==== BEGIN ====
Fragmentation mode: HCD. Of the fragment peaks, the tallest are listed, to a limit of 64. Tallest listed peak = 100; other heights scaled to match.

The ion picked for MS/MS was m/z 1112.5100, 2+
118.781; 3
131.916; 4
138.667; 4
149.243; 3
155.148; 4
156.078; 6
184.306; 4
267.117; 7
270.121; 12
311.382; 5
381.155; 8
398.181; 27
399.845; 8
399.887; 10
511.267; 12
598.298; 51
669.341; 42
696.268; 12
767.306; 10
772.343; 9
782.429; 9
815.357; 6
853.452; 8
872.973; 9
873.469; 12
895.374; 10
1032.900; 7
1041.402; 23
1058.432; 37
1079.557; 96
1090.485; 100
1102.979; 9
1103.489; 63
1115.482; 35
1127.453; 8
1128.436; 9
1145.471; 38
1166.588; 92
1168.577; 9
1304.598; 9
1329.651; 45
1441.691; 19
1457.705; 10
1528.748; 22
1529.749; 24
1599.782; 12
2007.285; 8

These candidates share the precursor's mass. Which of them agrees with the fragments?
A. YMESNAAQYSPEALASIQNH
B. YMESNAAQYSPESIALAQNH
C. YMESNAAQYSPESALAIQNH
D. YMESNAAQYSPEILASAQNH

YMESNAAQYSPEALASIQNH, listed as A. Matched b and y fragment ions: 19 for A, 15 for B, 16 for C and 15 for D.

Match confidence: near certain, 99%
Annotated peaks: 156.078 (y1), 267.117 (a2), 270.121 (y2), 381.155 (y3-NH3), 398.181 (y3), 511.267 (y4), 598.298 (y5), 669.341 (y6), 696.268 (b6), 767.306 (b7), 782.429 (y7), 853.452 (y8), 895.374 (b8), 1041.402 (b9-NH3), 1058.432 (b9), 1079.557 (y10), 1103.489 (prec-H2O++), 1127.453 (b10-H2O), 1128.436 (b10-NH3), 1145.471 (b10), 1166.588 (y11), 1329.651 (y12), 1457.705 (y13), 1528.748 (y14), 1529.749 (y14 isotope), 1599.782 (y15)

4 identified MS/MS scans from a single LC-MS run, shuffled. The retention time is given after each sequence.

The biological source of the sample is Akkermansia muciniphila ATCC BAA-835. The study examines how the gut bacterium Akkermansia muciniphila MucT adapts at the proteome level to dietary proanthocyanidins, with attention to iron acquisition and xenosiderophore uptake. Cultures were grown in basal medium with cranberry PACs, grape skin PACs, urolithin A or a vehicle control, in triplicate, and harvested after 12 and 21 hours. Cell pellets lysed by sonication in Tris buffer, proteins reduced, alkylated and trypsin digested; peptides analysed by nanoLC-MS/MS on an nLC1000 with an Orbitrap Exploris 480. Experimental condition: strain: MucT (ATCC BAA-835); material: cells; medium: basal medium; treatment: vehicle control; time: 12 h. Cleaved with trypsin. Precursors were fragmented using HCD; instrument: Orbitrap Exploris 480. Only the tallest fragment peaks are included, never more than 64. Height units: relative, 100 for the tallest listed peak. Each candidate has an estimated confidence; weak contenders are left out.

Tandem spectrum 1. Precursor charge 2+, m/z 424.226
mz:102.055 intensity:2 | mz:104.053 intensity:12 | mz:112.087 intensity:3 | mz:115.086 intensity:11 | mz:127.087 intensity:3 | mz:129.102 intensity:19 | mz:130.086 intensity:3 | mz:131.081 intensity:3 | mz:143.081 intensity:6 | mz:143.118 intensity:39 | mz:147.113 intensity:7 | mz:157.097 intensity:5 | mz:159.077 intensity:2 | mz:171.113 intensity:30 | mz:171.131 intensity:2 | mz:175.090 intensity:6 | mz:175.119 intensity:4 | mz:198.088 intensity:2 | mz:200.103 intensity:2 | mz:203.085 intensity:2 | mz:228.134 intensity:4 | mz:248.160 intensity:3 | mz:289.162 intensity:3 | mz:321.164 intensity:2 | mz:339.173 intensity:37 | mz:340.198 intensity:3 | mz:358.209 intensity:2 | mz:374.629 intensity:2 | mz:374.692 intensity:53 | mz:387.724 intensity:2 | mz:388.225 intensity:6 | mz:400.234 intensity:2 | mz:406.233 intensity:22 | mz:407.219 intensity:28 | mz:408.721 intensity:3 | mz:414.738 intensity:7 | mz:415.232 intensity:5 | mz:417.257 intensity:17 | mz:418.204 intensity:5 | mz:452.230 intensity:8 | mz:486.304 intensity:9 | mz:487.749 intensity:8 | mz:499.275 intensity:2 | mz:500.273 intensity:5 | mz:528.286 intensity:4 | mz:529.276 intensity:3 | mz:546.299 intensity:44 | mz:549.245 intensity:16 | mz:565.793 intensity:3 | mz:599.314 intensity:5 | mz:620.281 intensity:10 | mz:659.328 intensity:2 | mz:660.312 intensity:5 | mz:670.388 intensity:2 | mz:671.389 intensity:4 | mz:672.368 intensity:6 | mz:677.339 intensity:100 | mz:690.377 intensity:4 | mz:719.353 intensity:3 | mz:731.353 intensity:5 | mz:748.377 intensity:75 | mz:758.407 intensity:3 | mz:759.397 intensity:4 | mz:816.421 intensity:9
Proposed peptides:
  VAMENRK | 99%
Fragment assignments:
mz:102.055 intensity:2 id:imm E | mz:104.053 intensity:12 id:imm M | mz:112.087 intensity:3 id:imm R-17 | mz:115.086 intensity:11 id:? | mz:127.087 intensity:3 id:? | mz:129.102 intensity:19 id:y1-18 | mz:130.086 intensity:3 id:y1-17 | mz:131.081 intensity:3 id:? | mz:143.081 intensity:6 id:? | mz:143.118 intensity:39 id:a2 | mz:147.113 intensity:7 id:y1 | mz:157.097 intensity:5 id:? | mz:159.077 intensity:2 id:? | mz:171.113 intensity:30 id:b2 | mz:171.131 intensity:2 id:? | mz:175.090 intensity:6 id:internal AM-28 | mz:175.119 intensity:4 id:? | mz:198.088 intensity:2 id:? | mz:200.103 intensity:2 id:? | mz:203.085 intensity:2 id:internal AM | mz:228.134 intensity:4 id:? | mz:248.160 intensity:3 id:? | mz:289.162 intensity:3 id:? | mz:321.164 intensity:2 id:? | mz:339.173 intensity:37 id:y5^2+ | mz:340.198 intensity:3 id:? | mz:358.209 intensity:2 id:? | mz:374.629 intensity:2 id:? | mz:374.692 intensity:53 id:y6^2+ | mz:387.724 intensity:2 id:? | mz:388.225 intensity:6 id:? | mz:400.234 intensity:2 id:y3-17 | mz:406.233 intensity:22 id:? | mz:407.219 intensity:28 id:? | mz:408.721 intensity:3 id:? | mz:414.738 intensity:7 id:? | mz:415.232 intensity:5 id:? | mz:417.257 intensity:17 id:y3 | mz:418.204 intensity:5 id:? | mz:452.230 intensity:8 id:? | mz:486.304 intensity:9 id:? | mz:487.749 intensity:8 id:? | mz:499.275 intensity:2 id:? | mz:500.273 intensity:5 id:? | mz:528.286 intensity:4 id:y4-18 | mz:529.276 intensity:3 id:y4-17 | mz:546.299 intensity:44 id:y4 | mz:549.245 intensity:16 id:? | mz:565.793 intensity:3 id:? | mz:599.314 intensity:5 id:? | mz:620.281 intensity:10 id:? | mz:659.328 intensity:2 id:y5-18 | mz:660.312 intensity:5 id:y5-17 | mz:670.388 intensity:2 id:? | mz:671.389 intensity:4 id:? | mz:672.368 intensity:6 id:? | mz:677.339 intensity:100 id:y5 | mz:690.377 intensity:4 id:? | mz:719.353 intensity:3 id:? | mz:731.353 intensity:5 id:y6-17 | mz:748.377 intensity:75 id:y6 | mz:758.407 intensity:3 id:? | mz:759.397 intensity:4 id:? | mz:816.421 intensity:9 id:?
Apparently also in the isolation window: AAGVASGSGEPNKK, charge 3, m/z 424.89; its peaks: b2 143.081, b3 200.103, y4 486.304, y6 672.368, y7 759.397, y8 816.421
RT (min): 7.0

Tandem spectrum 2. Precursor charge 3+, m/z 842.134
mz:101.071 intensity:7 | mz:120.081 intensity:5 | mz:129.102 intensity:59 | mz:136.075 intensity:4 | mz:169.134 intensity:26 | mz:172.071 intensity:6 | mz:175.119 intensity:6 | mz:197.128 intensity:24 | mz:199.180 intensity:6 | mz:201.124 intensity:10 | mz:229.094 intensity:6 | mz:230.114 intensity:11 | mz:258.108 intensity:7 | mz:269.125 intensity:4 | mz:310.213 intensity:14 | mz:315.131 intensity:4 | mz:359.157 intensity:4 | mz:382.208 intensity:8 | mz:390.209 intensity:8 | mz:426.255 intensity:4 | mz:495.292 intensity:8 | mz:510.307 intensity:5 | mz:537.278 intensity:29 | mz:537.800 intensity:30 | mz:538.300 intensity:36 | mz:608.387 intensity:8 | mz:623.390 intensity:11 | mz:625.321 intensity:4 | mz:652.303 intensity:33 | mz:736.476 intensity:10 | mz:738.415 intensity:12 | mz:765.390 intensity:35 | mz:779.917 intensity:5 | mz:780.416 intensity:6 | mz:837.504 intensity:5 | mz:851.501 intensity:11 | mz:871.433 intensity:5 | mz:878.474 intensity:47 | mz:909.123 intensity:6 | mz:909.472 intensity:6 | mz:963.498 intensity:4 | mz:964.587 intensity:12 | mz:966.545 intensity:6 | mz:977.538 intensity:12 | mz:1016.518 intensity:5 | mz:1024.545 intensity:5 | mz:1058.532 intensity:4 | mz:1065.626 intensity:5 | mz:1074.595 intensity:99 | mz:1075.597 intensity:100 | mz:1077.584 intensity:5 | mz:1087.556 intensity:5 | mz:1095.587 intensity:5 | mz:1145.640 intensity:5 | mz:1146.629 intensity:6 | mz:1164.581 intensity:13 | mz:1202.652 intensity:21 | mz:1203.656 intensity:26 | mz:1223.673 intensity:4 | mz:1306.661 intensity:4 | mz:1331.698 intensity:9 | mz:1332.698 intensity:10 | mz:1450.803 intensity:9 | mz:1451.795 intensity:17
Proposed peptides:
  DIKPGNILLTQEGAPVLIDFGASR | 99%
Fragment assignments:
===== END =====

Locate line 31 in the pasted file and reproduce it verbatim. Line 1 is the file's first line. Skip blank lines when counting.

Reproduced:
1058.432; 37